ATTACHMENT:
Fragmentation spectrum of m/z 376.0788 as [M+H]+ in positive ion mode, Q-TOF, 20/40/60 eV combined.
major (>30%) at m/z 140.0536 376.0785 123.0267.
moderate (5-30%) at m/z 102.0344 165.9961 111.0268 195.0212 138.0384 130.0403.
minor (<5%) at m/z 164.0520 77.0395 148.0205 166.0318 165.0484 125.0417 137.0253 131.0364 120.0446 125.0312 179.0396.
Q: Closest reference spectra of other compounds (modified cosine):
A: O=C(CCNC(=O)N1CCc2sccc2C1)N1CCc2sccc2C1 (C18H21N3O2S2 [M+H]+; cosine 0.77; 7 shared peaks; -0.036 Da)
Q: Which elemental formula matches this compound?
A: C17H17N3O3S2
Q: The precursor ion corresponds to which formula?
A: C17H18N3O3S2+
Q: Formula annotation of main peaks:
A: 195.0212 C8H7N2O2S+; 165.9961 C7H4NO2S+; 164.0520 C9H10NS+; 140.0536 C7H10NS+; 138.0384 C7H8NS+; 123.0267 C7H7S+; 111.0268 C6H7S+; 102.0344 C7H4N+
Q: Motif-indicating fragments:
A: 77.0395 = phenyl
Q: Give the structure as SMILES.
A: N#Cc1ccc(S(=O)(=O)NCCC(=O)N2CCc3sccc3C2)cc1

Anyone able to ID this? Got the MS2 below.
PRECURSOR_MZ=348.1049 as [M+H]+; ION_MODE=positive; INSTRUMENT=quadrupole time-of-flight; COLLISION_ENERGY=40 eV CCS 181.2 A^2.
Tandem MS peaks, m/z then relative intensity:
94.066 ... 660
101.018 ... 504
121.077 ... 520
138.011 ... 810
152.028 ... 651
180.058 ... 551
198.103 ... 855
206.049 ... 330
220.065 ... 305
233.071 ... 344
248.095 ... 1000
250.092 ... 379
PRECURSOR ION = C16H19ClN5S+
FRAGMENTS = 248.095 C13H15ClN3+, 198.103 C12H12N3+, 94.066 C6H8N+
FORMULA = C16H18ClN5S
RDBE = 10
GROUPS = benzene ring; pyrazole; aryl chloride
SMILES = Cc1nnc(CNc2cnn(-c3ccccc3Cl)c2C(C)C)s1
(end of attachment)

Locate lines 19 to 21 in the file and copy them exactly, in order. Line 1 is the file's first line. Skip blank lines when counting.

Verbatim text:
Tandem MS peaks, m/z then relative intensity:
94.066 ... 660
101.018 ... 504